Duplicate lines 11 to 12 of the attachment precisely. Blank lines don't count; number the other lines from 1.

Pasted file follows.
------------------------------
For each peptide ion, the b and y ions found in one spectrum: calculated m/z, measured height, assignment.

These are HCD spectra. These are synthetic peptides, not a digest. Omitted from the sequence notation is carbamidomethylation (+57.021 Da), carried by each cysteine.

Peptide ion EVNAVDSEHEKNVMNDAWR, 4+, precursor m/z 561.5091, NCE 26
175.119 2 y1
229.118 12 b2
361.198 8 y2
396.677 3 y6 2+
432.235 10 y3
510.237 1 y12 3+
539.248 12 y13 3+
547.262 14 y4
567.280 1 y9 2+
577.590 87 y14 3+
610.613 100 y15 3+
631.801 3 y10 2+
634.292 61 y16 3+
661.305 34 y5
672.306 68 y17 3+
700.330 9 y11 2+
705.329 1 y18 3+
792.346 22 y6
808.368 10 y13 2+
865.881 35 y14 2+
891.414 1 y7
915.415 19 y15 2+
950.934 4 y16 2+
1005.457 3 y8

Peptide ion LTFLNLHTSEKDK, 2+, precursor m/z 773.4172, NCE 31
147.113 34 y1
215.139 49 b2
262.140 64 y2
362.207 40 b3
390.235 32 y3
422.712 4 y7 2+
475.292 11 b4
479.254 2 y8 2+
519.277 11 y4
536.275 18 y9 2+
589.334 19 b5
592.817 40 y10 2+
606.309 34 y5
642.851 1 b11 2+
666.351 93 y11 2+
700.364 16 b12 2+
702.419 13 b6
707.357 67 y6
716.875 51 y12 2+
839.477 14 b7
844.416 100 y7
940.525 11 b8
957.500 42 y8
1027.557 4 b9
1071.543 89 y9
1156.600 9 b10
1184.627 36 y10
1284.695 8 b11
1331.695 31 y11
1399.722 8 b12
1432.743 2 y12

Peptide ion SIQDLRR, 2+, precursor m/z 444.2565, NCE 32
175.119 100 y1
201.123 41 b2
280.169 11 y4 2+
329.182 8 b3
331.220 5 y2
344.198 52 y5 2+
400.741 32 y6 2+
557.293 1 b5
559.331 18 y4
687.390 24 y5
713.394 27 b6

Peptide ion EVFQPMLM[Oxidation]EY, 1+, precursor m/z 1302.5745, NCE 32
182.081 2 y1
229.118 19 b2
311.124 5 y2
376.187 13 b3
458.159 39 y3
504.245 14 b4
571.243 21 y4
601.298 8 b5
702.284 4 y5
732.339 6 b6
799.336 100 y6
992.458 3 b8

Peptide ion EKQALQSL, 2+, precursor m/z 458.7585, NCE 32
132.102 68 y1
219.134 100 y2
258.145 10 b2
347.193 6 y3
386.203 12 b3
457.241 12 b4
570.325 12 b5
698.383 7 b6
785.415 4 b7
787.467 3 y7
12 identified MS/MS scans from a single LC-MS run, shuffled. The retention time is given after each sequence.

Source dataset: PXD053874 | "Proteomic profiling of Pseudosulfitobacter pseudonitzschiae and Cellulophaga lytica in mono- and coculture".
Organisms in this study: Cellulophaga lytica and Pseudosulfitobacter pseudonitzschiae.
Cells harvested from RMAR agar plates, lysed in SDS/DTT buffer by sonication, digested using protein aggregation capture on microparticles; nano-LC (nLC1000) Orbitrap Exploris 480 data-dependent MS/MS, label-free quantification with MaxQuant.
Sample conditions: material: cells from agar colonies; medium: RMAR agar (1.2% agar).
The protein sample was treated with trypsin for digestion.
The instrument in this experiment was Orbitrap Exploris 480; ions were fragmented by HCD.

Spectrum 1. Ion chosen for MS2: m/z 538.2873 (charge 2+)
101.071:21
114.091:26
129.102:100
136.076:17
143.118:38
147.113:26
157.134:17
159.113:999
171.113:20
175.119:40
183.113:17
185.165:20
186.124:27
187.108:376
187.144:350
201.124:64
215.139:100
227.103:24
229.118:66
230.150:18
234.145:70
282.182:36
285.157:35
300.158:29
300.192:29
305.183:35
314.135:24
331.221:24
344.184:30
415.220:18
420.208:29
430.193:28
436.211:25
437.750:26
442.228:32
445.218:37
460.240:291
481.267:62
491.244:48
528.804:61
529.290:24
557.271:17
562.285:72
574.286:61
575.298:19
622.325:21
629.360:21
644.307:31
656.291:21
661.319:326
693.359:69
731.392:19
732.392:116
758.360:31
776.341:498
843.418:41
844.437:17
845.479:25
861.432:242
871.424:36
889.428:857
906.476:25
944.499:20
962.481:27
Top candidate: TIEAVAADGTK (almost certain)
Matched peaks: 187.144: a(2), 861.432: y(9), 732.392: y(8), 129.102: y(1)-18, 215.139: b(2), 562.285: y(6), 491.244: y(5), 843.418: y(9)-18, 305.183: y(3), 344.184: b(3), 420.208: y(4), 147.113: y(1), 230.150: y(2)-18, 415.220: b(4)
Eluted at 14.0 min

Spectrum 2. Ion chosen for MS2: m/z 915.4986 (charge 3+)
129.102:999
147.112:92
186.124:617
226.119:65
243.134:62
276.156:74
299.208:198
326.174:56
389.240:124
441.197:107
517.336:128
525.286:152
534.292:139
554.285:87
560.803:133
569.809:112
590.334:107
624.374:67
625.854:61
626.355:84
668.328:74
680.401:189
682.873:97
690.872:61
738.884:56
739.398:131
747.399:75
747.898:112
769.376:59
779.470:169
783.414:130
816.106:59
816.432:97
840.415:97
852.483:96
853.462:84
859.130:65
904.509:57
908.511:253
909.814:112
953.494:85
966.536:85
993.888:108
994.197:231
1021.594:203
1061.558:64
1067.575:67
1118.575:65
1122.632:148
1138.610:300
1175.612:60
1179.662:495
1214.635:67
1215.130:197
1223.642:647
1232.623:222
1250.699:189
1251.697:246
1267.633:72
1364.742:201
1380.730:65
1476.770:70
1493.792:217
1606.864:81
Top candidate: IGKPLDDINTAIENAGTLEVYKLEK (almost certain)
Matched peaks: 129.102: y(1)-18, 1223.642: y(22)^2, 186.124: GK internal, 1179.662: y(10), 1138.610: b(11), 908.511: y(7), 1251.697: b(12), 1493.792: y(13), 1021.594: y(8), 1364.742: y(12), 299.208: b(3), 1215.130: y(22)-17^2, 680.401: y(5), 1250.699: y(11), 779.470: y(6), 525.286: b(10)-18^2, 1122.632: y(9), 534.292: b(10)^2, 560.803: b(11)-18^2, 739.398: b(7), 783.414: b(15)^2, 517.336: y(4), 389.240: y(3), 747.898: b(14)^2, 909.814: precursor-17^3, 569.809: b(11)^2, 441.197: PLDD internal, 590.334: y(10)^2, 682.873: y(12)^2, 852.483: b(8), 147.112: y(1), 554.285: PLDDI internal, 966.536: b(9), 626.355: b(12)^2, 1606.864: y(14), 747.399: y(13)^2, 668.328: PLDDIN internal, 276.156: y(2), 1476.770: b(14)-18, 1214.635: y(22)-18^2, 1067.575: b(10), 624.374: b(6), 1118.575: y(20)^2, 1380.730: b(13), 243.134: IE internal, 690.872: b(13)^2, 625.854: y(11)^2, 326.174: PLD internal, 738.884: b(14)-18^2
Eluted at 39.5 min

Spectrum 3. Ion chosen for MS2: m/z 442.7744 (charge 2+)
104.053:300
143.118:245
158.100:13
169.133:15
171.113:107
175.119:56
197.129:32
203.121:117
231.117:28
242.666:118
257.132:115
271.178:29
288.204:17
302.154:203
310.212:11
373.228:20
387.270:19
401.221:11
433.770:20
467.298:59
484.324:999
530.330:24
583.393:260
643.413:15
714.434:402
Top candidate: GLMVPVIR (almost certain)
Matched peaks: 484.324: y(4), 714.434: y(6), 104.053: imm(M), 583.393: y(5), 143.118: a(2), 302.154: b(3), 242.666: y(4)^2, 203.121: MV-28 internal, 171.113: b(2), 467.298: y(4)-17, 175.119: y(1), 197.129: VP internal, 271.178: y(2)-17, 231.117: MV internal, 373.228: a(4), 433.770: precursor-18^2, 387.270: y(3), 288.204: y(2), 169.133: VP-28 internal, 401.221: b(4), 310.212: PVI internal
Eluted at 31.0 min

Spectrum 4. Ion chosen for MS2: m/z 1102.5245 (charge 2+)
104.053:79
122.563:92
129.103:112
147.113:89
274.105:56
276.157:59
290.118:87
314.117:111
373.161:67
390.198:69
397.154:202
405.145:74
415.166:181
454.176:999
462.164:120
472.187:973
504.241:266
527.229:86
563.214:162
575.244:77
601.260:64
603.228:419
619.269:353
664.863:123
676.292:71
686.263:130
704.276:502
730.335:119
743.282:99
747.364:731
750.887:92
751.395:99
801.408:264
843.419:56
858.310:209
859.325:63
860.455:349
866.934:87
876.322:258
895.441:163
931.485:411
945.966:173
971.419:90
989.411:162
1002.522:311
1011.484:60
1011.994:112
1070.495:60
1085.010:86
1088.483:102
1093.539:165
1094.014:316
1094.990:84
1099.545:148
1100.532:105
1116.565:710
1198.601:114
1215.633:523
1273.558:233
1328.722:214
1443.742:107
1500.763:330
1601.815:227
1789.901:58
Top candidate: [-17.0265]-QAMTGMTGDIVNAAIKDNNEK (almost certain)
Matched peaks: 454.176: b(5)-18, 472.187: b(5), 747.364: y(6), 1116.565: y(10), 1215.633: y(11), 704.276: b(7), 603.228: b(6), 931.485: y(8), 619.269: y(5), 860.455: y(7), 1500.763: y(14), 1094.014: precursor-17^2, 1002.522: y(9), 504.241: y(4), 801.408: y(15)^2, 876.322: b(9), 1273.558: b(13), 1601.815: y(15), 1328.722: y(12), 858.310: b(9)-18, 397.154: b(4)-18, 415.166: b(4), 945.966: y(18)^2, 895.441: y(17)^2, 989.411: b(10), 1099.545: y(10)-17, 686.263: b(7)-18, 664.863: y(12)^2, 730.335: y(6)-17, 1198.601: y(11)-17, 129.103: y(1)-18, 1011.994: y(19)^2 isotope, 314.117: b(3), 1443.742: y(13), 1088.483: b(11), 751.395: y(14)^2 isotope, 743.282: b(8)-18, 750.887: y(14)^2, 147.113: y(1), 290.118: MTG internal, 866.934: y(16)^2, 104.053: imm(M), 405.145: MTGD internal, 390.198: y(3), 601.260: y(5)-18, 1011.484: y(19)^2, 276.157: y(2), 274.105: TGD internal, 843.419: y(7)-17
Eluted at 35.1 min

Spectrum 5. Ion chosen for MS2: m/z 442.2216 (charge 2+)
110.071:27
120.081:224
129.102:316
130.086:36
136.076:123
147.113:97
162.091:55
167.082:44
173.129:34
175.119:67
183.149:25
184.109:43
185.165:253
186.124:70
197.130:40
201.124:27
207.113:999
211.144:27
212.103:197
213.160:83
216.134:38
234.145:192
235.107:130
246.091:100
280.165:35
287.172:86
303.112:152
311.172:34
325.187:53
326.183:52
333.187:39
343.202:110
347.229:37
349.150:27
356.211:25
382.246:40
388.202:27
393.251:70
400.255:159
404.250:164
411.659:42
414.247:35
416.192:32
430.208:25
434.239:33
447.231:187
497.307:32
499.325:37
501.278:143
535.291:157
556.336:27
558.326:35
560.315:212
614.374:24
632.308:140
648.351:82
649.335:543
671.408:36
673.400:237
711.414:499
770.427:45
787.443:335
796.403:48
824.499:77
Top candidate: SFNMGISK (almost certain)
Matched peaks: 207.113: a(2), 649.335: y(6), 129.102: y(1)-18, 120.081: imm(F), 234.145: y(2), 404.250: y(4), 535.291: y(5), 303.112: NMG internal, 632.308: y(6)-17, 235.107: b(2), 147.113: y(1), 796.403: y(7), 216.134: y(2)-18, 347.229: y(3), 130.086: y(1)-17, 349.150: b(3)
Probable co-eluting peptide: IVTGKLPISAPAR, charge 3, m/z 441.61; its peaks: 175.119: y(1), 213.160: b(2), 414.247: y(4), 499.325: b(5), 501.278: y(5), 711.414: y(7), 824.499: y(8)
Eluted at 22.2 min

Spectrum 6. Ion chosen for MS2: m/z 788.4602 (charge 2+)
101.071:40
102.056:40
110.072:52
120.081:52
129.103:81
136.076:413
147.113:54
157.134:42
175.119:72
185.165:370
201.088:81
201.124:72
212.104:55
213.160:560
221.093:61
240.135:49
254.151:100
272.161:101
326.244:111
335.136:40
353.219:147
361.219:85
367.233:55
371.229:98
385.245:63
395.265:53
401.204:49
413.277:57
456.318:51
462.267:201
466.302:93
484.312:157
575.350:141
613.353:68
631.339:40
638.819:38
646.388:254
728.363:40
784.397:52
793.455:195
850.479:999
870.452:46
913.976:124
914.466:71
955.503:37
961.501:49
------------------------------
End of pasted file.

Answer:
547.262 14 y4
567.280 1 y9 2+